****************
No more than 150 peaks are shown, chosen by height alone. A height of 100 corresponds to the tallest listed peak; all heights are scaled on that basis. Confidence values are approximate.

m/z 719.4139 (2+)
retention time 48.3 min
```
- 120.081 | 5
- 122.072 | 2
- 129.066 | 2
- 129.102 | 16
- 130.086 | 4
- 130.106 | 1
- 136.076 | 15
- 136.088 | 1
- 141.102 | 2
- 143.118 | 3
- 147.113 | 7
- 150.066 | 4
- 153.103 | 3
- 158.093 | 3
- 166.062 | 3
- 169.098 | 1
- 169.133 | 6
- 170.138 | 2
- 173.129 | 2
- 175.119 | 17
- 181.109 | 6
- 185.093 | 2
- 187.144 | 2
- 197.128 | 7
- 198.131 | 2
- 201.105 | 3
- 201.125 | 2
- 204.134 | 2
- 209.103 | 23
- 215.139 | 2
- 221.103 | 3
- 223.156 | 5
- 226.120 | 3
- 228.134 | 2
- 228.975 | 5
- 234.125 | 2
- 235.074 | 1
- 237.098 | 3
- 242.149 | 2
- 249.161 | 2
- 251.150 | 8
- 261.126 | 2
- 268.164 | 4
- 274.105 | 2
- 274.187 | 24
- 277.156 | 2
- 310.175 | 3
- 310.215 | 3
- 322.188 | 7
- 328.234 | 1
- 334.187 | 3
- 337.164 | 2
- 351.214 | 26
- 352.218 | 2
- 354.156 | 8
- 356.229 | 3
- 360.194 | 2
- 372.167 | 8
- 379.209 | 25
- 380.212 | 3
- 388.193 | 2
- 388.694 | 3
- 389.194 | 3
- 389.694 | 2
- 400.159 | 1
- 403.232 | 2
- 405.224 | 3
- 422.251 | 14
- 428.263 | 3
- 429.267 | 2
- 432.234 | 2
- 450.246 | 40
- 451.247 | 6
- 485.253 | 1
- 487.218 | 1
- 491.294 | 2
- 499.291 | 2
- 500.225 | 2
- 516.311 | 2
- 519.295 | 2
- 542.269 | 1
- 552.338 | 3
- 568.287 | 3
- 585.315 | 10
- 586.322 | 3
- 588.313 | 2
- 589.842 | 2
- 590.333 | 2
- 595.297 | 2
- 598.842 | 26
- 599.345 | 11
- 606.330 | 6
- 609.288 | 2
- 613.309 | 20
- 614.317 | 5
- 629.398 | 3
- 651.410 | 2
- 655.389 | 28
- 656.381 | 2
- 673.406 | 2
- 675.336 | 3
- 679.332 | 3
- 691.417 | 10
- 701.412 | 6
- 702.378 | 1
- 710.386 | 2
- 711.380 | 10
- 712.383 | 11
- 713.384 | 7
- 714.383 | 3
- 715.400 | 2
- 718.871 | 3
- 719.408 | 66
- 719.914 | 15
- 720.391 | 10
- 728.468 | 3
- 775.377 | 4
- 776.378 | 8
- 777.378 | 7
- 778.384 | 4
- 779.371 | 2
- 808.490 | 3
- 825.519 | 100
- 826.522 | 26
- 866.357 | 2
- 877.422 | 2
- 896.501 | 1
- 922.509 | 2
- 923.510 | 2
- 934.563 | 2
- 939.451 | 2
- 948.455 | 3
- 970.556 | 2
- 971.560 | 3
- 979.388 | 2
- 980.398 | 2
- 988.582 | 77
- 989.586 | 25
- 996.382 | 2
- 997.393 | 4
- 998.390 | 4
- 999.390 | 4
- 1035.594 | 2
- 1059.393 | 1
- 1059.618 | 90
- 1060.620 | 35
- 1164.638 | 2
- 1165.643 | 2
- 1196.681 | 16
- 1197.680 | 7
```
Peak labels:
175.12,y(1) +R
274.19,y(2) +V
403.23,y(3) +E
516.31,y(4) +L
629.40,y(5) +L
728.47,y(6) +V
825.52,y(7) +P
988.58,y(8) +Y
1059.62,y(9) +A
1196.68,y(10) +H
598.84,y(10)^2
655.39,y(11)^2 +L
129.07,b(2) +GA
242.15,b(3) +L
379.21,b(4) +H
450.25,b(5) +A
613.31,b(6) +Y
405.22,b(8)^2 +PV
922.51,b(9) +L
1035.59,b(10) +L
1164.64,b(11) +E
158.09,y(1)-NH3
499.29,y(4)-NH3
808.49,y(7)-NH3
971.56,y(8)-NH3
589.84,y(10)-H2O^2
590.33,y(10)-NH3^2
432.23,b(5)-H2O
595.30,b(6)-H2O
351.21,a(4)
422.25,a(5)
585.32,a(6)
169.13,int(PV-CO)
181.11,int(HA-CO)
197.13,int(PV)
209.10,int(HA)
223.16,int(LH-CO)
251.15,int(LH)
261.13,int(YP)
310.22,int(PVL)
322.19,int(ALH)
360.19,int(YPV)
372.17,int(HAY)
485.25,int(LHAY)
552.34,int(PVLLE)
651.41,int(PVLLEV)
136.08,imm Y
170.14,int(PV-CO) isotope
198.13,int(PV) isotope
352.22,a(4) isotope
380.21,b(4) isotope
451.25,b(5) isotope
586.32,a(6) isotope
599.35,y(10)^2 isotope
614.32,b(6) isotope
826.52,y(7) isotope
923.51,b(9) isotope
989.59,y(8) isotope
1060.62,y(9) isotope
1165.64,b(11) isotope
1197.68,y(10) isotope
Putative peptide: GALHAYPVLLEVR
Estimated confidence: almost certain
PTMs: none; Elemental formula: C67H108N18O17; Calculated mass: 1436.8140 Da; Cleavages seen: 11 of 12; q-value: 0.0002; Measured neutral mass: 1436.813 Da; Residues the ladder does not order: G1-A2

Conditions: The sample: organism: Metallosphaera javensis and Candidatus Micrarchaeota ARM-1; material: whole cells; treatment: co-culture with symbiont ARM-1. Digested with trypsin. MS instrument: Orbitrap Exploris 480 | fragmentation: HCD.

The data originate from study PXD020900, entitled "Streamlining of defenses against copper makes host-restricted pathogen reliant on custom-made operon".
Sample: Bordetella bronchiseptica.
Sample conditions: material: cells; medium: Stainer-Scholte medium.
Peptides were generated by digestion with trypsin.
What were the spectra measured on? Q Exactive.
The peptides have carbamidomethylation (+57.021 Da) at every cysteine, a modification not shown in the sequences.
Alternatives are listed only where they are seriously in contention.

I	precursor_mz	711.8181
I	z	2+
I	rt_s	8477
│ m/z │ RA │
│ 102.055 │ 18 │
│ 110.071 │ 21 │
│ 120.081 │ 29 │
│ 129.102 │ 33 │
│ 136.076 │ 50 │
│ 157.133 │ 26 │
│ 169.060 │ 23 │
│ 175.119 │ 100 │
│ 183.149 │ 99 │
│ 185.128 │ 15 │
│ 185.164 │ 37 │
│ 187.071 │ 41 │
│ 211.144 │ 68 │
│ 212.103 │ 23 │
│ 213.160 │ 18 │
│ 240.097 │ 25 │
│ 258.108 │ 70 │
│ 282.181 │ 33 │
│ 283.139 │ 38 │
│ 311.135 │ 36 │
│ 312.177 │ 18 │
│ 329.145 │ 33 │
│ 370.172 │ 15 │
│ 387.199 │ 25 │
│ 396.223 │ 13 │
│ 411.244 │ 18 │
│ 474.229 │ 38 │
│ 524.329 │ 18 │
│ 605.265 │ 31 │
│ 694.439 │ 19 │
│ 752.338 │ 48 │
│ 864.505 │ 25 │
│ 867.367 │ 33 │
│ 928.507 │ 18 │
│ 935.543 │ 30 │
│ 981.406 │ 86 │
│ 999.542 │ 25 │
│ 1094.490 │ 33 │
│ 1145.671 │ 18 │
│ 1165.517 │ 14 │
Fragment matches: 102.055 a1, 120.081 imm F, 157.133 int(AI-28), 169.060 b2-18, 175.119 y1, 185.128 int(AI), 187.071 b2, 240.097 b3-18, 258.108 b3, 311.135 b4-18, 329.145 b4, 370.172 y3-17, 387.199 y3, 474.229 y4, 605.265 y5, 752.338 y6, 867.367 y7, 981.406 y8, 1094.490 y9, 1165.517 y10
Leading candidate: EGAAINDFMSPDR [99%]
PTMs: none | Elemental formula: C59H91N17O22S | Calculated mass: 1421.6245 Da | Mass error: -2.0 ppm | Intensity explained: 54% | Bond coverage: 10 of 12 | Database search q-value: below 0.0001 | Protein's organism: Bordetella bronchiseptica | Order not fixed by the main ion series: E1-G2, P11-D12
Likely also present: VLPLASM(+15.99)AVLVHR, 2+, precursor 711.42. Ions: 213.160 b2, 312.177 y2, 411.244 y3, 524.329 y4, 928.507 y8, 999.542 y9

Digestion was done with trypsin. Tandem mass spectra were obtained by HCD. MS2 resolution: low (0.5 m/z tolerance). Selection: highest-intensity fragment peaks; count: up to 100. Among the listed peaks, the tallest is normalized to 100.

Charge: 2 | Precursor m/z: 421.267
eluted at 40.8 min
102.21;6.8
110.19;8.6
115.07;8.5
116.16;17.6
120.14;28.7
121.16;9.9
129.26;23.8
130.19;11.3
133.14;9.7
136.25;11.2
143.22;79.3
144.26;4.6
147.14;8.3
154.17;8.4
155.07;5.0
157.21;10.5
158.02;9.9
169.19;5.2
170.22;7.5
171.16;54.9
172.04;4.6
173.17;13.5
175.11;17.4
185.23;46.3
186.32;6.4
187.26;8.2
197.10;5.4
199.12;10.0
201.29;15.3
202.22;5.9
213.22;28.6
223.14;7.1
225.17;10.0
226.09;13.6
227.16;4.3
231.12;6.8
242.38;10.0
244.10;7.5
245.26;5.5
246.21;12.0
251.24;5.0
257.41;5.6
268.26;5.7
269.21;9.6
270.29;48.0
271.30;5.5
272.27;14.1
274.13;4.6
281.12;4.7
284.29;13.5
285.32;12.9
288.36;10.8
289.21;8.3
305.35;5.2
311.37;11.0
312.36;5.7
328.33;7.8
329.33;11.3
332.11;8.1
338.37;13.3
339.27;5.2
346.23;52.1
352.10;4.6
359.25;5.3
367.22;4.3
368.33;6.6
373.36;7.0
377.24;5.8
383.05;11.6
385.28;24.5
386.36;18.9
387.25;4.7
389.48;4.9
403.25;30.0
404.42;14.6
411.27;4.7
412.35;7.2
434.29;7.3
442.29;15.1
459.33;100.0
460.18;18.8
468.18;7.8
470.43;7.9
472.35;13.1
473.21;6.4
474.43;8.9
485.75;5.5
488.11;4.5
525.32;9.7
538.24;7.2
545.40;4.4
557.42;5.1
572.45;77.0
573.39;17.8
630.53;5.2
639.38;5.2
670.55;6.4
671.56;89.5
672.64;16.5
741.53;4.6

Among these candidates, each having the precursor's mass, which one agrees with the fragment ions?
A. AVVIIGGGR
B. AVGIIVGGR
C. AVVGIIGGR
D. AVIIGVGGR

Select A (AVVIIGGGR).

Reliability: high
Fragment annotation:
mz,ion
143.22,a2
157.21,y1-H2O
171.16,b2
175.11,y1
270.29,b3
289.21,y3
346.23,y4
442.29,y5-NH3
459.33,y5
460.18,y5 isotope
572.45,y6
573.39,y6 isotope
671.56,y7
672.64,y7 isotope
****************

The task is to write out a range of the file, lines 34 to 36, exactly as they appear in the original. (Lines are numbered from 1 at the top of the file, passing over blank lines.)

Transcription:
- 215.139 | 2
- 221.103 | 3
- 223.156 | 5